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Home » Eye Care Services » Diagnosis and Treatment of Eye Diseases » Glaucoma Testing and Treatment In Fayettville

Glaucoma Testing and Treatment In Fayettville

What Is a Glaucoma Test?

Glaucoma-treatment-Fayetteville-NCLieberman and Lieberman offer diagnosis and treatment of Glaucoma in Fayettville NC. Glaucoma is the generalized name for a group of eye diseases that damage the optic nerve of the eye, preventing the eye from sending accurate visual information to the brain. Glaucoma tests are designed to test your eyes for one of the key symptoms of the disease—increased eye pressure—however only a comprehensive eye exam can reveal whether or not you have glaucoma. Increased pressure inside the eye is often a key indicator of glaucoma, though not exclusively so. Eye doctors can use a number of tests for eye pressure, but will, by default, check for signs of glaucoma as part of a detailed examination of the retina—the light sensitive area at the back of the eye responsible for processing images.

Nerve Fiber Layer Analysis

Nerve fiber layer analysis is the latest technology in early detection of eye diseases that affect the optic nerve such as glaucoma. This is a fast and painless test that provides us with important information about the condition of your optic nerve.

What Is Glaucoma?

Glaucoma is often referred to as the “silent thief of sight” because, in most cases, there are no symptoms or warnings until irreparable damage is done to the eye and vision is lost. Glaucoma is an eye disease that affects millions of people around the world. We are still not sure of the exact cause of glaucoma, but the end result if left untreated, can be blindness. Glaucoma occurs when the inflow and/or outflow of aqueous fluid in the eye is disturbed, causing the pressure inside the eye to rise. When this intraocular pressure rises, damage to the optic nerve can occur, which translates to vision loss over time. While the most common type of glaucoma cannot be cured, it can be treated and our optometrists have extensive experience treating it.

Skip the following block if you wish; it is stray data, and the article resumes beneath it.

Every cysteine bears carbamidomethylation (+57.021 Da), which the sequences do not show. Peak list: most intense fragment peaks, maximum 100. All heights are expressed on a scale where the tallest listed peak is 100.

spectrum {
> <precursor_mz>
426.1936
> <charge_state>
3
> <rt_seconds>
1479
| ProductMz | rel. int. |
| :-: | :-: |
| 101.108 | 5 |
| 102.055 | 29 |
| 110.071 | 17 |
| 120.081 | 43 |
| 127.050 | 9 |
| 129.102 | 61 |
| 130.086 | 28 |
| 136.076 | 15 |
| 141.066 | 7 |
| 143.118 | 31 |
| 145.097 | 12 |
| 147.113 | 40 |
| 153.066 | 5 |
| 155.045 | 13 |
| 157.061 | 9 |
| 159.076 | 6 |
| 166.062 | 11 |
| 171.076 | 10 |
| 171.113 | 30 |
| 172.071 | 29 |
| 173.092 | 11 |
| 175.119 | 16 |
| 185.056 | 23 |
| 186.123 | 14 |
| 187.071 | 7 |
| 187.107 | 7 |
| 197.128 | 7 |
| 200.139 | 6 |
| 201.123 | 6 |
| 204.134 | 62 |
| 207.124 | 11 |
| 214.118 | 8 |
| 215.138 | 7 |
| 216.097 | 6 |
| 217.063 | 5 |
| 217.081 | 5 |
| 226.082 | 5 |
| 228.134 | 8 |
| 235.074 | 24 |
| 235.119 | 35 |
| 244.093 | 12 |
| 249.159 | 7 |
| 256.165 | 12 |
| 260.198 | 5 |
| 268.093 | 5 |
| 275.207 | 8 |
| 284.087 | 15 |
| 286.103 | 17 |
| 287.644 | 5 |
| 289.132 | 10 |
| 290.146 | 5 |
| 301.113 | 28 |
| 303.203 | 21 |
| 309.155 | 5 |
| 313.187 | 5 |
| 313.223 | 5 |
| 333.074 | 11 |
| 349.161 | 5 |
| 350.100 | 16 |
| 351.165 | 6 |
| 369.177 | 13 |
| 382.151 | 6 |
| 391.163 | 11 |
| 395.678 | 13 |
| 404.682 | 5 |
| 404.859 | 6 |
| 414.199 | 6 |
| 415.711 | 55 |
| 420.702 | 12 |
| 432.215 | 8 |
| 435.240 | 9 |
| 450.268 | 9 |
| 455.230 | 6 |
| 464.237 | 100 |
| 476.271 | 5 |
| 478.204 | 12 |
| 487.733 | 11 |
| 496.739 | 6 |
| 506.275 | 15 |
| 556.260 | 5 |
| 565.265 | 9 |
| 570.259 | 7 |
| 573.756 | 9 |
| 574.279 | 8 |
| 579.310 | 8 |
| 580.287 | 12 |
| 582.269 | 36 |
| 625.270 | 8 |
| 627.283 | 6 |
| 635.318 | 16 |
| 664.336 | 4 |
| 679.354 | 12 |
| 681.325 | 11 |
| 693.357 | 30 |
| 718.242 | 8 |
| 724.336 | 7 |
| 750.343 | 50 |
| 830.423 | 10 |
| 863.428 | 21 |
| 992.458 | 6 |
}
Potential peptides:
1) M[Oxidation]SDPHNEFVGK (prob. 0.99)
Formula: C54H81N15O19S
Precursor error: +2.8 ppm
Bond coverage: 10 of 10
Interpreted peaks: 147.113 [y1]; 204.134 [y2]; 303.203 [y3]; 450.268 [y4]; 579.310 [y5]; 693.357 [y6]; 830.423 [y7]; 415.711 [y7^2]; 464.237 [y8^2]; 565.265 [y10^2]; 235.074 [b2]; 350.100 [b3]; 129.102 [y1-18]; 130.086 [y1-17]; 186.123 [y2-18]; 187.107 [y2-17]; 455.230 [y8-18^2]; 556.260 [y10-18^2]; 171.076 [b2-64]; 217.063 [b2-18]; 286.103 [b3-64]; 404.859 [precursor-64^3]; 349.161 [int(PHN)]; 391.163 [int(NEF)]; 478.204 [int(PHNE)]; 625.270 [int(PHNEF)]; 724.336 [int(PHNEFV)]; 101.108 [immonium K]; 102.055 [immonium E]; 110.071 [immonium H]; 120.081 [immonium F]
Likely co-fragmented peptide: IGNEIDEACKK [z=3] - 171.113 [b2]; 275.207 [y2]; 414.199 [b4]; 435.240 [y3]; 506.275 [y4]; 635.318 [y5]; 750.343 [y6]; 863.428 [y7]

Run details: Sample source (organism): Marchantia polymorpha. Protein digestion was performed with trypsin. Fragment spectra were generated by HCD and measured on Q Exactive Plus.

How Does Glaucoma Testing Work?

A glaucoma test is usually part of a routine eye exam and measures the internal pressure of the eye.

While increased eye pressure is a key indicator of the disease, it does not necessarily mean you have a glaucoma diagnosis. In fact, the only way to detect glaucoma is to have a detailed, comprehensive eye exam that often includes dilation of the pupils. “True” glaucoma testing actually involves your eye doctor examining the retina and optic nerve at the back of the eye for signs of the disease.

How Is Glaucoma Treated?

Treatment also includes ongoing diagnostic testing to ensure that the eye pressure stays under good control and that no vision is lost. It is important to get regular eye care. Regular (yearly) comprehensive eye exams can help detect glaucoma in its early stages before irreversible damage occurs to vision. It is also important to know your family’s eye health history as glaucoma tends to run in families. And if you are prescribed eye drops for glaucoma, taking them regularly will help preserve vision. The evidence of a link between systemic diseases and glaucoma is often contradictory although we do know that overall health tends to affect the progression of glaucoma so it is of course a good idea to exercise regularly and eat healthy in order to maximize treatment outcomes. Smoking can also increase the risk of developing glaucoma as well as the progression of glaucoma once diagnosed. If your eye doctor detects glaucoma early through a regular eye exams, and patients are compliant with treatment, the outcomes with glaucoma are good. The diagnostic tools and prescription eye drops that are available in eye care are helpful in preventing vision loss. The most important piece of the puzzle is regular eye exams in order to detect glaucoma.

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Glaucoma can cause slight to severe vision loss, and is often discovered only after the disease is present—that’s why glaucoma testing is so important.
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Special thanks to the EyeGlass Guide for informational material that aided in the creation of this website. Visit the EyeGlass Guide today!